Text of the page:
Nature rare and common
HOW IS THE INTREPID Adirondack explorer to make sense of all the flora, fauna, and fungi out there? In the past, the typical way was to carry field guides, which, in the grand tradition of nature books, tended to tackle one subject at a time. A generalist wanting greater knowledge of the life along the Van Hoevenberg Trail up Mount Marcy might stuff a pack with guides to birds, mammals, reptiles, amphibians, trees, shrubs, wildfl owers, ferns, and more. A single field guide might weigh two or three pounds. To carry half a dozen or more required a strong back. I know, having done it for years.
Lately naturalists, perhaps abhorring the vacuum of field guides with a broad focus, have begun to fill the void. In 2006 Nancy Slack and Allison Bell gave us the concise and superb Adirondack Alpine Summits: An Ecological Field Guide, and in 2008 the University of New Hampshire Press brought out James Ryan’s excellent Adirondack Wildlife: A Field Guide. Both books aim more for breadth than depth. Slack and Bell include animals along with the plants they know best, and Ryan, interpreting “wildlife” to mean “animal life” as most people do, begins with invertebrates such as insects and spiders and concludes with birds and mammals. Given the detail that must be left out to range so widely, these authors manage wonderfully well.
Now come two new guides, broadly focused and of interest to us in the Adirondacks: The Kaufman Field Guide to the Nature of New England and Eastern Alpine Guide: Natural History and Conservation of Mountain Tundra East of the Rockies.
Kenn and Kimberly Kaufman, husband and wife, have produced the Kaufman guide, the sixth in a series that also includes field guides to birds, mammals, butterflies, insects, and advanced birding. This is the first pairing of these authors, and it’s a felicitous one. The book is smoothly, handsomely, and accurately put together. Kenn Kaufman is a renowned bird expert and author of Kingbird Highway, Lives of North American Birds, and other books. Kimberly Kaufman, an accomplished naturalist, serves as executive director of the Black Swamp Bird Observatory in Oak Harbor, Ohio.
In their New England guide, the authors take a soup-to-nuts approach. The text and photos, married on opposing pages, begin with a crash course on rocks, minerals, and geology, then look up to the stars and planets before coming back to earth. From that point on it’s wildflowers, trees, ferns, fungi, mammals, birds, butterflies, moths, and a scattershot sample of the rest. The advantages of the broad approach are plain: here’s one-stop shopping for the naturalist on the run who wants to know the most conspicuous living elements in northeastern landscapes. Most of the content is relevant here, except for marine life.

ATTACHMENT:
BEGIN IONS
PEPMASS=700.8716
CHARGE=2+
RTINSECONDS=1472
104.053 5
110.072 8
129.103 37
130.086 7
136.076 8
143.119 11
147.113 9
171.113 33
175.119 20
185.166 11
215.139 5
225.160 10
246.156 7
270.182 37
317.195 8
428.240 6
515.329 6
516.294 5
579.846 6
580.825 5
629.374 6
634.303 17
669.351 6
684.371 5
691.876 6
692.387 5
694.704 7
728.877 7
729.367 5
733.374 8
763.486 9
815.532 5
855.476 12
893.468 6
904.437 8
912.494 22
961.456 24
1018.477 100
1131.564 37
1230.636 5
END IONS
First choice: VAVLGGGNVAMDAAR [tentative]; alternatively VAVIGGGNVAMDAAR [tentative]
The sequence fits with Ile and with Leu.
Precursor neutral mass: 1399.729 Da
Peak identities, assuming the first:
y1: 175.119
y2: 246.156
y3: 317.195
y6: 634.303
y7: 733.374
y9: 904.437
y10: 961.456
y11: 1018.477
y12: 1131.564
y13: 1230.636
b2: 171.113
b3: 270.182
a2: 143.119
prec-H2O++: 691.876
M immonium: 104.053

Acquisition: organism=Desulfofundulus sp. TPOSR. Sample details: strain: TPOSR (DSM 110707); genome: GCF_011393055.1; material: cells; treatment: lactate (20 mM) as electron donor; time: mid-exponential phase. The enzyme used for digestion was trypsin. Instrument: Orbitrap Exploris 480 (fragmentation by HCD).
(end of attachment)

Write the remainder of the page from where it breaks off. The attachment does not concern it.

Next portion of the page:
Disadvantages? They’re obvious, too. If you want to identify every flower you see, or every bird or amphibian, you’ll have to round up a library of books. No single volume, not even this fine one, can do it all. Yet the Kaufmans rise to the challenge, making judicious choices, such as including, for example, all the frogs an Adirondack or New England adventurer is likely to encounter. All in all, the Kaufmans provide a handy introduction to much of what New England and the Adirondacks have to offer.
A very different sort of enterprise is Eastern Alpine Guide: Natural History and Conservation of Mountain Tundra East of the Rockies edited by M.T. Jones and L.L. Willey. This book’s focus is as broad as the Kaufmans’. It looks at categories of life, or taxa, rangingfrom primitive plants such as mosses and liverworts to conifers, floweringplants, mollusks, leeches, insects, spiders, amphibians, reptiles, birds, mammals, and more. Yet in another sense, the Eastern Alpine Guide is highly specific. It zeroes in on a single habitat type: the tundra that occurs on North American mountains and summits east of the Rockies.
While the Kaufman guide speaks to readers in plain English and aspires to a wide audience, the alpine guide misses the boat on that score and communicates its fascinating subject matter largely in the jargon of scientists. This isn’t entirely a bad thing. If you’re keen on learning more about tundra in the Adirondacks and elsewhere and able and willing to swallow words like proliferous, solifluction, and vivipary, you will be delighted with this book. The information is sound, the treatment thorough, the photos gorgeous, and once you get beyond the language, much of it dry, the enthusiasm is contagious. Multiple authors produced the text, and their passion for the subject matter radiates from every page.
Nancy Slack and Allison Bell, in their Adirondack Alpine Summits, credit our mountains with possessing tundra covering eighty-five acres. The authors of the Eastern Alpine Guide up the number to 173, citing a different source. Even 173 acres constitutes a drop in the proverbial bucket compared to the nearly six million acres that make up the Adirondack Park. Why should we care about a habitat so rare? The authors make a persuasive case. The organisms clinging to life in the harshest places in eastern North America, a great many of the species rare, are worthy of our admiration and conservation. The book concludes: we hope that all people who love eastern mountains will simply delight in the fact that these wild ranges exist, offering a vision of the alpine past—and the alpine future—of eastern North America.